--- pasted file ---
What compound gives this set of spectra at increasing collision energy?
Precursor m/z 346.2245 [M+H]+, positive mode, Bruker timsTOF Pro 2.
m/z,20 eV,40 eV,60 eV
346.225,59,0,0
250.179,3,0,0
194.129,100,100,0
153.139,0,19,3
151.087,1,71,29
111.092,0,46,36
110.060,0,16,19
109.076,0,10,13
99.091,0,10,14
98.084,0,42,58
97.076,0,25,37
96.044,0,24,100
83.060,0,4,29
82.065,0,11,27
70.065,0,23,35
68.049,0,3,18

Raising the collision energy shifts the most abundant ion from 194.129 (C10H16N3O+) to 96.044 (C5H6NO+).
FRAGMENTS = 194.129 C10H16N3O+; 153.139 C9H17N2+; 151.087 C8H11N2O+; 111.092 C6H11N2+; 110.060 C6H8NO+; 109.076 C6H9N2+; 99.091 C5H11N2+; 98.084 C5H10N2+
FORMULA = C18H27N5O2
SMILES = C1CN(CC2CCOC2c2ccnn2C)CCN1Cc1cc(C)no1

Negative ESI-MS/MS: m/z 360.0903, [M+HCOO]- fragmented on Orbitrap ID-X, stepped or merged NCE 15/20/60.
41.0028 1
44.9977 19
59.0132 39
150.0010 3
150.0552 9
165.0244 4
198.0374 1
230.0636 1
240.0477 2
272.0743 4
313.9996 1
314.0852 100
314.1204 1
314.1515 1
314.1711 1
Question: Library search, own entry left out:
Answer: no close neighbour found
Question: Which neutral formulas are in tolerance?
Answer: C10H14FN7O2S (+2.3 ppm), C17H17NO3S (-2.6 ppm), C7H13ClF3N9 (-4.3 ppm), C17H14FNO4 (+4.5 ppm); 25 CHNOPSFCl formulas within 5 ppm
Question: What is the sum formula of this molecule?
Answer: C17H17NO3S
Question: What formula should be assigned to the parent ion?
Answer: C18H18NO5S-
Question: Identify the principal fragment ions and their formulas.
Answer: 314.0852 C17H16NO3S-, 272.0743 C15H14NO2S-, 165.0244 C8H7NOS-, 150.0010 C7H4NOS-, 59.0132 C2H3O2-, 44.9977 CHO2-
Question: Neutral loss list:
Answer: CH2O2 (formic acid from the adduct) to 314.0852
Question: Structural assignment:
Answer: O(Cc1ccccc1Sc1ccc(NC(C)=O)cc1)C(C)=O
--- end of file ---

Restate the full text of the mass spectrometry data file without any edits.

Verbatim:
What compound gives this set of spectra at increasing collision energy?
Precursor m/z 346.2245 [M+H]+, positive mode, Bruker timsTOF Pro 2.
m/z,20 eV,40 eV,60 eV
346.225,59,0,0
250.179,3,0,0
194.129,100,100,0
153.139,0,19,3
151.087,1,71,29
111.092,0,46,36
110.060,0,16,19
109.076,0,10,13
99.091,0,10,14
98.084,0,42,58
97.076,0,25,37
96.044,0,24,100
83.060,0,4,29
82.065,0,11,27
70.065,0,23,35
68.049,0,3,18

Raising the collision energy shifts the most abundant ion from 194.129 (C10H16N3O+) to 96.044 (C5H6NO+).
FRAGMENTS = 194.129 C10H16N3O+; 153.139 C9H17N2+; 151.087 C8H11N2O+; 111.092 C6H11N2+; 110.060 C6H8NO+; 109.076 C6H9N2+; 99.091 C5H11N2+; 98.084 C5H10N2+
FORMULA = C18H27N5O2
SMILES = C1CN(CC2CCOC2c2ccnn2C)CCN1Cc1cc(C)no1

Negative ESI-MS/MS: m/z 360.0903, [M+HCOO]- fragmented on Orbitrap ID-X, stepped or merged NCE 15/20/60.
41.0028 1
44.9977 19
59.0132 39
150.0010 3
150.0552 9
165.0244 4
198.0374 1
230.0636 1
240.0477 2
272.0743 4
313.9996 1
314.0852 100
314.1204 1
314.1515 1
314.1711 1
Question: Library search, own entry left out:
Answer: no close neighbour found
Question: Which neutral formulas are in tolerance?
Answer: C10H14FN7O2S (+2.3 ppm), C17H17NO3S (-2.6 ppm), C7H13ClF3N9 (-4.3 ppm), C17H14FNO4 (+4.5 ppm); 25 CHNOPSFCl formulas within 5 ppm
Question: What is the sum formula of this molecule?
Answer: C17H17NO3S
Question: What formula should be assigned to the parent ion?
Answer: C18H18NO5S-
Question: Identify the principal fragment ions and their formulas.
Answer: 314.0852 C17H16NO3S-, 272.0743 C15H14NO2S-, 165.0244 C8H7NOS-, 150.0010 C7H4NOS-, 59.0132 C2H3O2-, 44.9977 CHO2-
Question: Neutral loss list:
Answer: CH2O2 (formic acid from the adduct) to 314.0852
Question: Structural assignment:
Answer: O(Cc1ccccc1Sc1ccc(NC(C)=O)cc1)C(C)=O